Letters of Marcellin – 095

Marcellin Champagnat


Here we are dealing with two slightly different texts, but they still give the same answer. The first, A, was written in reply to Fr. Mazeliers first letter. But before Fr. Champagnat could send it, he received a second letter from him, telling him he could in fact send to St-Paul as many brothers as he wanted, and hence did not need to wait for another reply. Consequently, Fr. Champagnat did not send the first letter, even though it was already entered in the register, but instead wrote another, in a much more intimate tone, which he actually sent.

Since these are not rough drafts, but finished copies, we reproduce them one after the other in chronological order, despite the repetitions.


Father Superior,

We received your letter and immediately ordered our Brother Cyprien to go to you with the necessary money to pay the bill you sent us. We thank you for your kindness and good will toward our society. May the Lord repay you a hundredfold for all you have done for us, and may our Good Mother, the Virgin Mary, see how many favors you have done us.

This year we again have several subjects whose status with regard to military service leaves us uneasy. Our business in Paris is still not completed. We very much hope it will have a happy outcome and that we will finally receive an ordinance. His Lordship of Belley instructed Fr. De la Croix and Fr. Depéry not to forget us in Paris. Several notable persons have promised us their protection and have gone to a lot of trouble on our behalf. But so long as things remain as they are, we will look to your charitable house to save us from difficulty in a situation which causes us anxiety again every year. Please be good enough, Fr. Superior, to continue to render us this important service. We will be infinitely indebted to you for it.

If among our brothers who will be so fortunate as to go to you, there are any who might be useful to you in the exercise of their profession, we will be very pleased if they do so. If they wish to remain in your society to work with your good brothers for the glory of God, we wholeheartedly give them our consent.

Father Superior, please honor us with an answer flowing from your charity and accept the profound respect and total dedication with which I have the honor to be, Father Superior, etc….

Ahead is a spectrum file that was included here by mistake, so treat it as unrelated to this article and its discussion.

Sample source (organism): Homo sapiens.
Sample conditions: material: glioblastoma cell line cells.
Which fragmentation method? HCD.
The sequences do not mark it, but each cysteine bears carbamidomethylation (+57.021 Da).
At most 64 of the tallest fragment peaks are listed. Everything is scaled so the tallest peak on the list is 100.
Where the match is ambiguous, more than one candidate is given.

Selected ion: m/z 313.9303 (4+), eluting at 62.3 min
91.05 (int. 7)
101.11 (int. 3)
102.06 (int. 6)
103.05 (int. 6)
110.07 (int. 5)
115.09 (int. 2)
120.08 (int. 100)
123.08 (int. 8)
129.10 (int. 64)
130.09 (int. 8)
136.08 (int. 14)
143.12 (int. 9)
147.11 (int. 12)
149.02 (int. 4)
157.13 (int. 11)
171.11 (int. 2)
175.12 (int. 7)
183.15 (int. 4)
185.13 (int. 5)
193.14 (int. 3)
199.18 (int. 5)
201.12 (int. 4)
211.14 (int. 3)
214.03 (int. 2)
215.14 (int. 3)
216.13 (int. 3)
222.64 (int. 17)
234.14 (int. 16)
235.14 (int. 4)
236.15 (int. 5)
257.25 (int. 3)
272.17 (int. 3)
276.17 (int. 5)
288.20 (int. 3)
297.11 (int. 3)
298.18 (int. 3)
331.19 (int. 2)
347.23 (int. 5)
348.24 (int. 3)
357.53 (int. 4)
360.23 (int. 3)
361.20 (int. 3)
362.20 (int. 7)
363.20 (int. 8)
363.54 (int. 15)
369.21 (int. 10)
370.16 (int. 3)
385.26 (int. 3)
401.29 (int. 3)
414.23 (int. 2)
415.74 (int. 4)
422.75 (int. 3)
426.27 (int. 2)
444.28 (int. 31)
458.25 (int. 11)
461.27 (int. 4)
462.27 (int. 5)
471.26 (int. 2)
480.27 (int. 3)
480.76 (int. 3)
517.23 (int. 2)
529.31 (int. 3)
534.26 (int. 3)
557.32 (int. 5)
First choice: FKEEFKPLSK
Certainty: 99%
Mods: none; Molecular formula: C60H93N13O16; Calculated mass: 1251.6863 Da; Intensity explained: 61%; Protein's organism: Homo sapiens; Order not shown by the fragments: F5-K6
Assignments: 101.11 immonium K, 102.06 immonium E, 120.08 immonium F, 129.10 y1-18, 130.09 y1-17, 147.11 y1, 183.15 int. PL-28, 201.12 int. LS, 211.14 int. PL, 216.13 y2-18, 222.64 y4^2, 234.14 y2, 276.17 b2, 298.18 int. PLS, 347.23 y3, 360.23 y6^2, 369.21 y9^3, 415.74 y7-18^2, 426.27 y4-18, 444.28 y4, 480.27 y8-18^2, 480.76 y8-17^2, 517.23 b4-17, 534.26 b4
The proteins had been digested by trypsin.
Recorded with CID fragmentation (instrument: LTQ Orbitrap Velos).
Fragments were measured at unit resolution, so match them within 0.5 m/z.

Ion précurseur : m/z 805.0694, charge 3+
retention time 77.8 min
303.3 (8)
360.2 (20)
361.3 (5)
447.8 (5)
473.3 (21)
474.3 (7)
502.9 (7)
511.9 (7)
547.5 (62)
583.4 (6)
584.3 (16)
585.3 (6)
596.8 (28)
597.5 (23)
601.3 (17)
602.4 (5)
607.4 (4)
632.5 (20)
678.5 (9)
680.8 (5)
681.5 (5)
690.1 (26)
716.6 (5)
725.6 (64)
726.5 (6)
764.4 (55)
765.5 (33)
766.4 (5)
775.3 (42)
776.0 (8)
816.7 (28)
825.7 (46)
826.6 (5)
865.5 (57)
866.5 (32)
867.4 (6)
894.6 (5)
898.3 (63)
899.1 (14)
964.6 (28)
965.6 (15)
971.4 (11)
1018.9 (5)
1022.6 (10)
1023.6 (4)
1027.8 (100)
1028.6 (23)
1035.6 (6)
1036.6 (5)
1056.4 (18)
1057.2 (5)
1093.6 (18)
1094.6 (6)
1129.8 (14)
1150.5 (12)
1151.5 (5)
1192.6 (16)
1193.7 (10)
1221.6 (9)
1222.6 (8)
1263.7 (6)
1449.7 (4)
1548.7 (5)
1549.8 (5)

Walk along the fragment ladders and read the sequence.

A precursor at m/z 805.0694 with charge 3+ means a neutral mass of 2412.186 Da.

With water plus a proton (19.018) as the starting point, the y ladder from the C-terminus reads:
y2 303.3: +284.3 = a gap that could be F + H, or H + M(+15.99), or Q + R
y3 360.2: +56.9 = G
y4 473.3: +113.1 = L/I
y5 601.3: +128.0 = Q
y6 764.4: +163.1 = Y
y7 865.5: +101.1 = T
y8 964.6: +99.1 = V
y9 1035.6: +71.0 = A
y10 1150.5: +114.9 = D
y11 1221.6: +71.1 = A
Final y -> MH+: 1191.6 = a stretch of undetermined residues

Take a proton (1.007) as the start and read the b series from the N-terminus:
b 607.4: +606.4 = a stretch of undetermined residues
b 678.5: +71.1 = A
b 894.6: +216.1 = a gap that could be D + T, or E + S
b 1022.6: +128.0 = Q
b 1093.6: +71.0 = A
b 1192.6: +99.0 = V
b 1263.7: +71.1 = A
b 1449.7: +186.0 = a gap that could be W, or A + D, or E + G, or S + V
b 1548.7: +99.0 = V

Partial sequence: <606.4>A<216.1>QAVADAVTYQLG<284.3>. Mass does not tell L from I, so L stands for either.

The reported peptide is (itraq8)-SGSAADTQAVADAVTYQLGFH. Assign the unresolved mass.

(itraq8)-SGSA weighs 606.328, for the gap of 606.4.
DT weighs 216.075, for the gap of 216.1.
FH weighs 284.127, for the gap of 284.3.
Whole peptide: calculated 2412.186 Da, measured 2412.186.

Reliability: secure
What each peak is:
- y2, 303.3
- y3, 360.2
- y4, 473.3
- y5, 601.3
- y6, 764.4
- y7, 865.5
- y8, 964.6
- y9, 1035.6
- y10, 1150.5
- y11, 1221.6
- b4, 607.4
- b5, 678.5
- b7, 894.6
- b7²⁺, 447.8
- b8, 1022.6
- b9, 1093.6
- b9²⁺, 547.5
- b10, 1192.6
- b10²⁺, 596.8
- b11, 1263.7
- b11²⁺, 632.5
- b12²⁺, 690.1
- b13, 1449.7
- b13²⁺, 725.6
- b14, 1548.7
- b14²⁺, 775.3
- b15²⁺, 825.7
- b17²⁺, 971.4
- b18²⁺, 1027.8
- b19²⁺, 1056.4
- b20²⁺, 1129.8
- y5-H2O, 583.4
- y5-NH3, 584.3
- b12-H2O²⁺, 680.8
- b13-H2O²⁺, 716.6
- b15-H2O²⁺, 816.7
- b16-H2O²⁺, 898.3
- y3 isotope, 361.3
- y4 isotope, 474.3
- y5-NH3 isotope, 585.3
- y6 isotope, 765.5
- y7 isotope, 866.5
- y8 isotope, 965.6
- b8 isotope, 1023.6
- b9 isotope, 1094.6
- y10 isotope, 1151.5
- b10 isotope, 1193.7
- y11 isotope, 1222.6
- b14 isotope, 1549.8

Notre Dame de lHermitage, 23rd February 1837

Father Superior,

I had intended to visit you to repay you when I received your two letters. I paid Mr. Brun. As for the four hundred and forty-five, I did not pay them; I lost Mr. Burdets address. But since you need that amount at St-Paul-Trois-Châteaux, Brother Cyprien, who is leaving again to continue his studies for his certificate of competence in your house, will bring it to you. He has recovered his health very well, and he has settled his family affairs, so he will not have to leave before he obtains the document he wants. Brother Justin is always tired, Brother Apollinaire is still at your disposition; we will send both of them to you sometime this summer. We have a half-dozen brothers or novices again this year who are eligible for conscription. We are thinking again of having recourse to you. Mary our Good Mother will not let the service you do for her children go unrewarded.

Our business in Paris has just been given a good push by order of His Lordship of Belley; he just informed me about it. This worthy bishop, who thinks very highly of you, has taken our interests to heart. We are once again going to strongly recommend our request in Paris to the Blessed Virgin. Would you and yours also kindly join your good prayers to ours?

If among those who are fortunate enough to go to you, there are any who might be of some use to you by exercising some profession, we would not be at all upset. We are going to send you a shoemaker; he is a very fine lad, who could be very useful to you.

You embarrass us greatly, Father Superior, when you say you would have preferred not to ask us for anything. The service you do for us is already too great for us to dare to accept anything from you. It is for us to think of ways to show you our gratitude in more than just words.

Fr. Colin, our Superior General, is very eager to meet you. His Lordship of Belley has told him about you. The next time I see him, I intend to suggest to him that he come with me to visit you.

Our missionary priests and our brothers who left for Polynesia were lucky enough to escape a terrible storm which sank all the merchant ships which left twelve hours after them. What an act of Providence!

I have the honor to be, with the deepest gratitude, Father Superior, your most respectful servant,


Edition: Translation from: Lettres de Marcellin J. B. Champagnat (1789-1840) Fondateur de l?Institut des Frères Maristes, présentés par Frère Paul Sester,1985.

fonte: Daprès la minute, AFM, RCLA 1, p. 30, nº 14; et autographe, AFM 112.4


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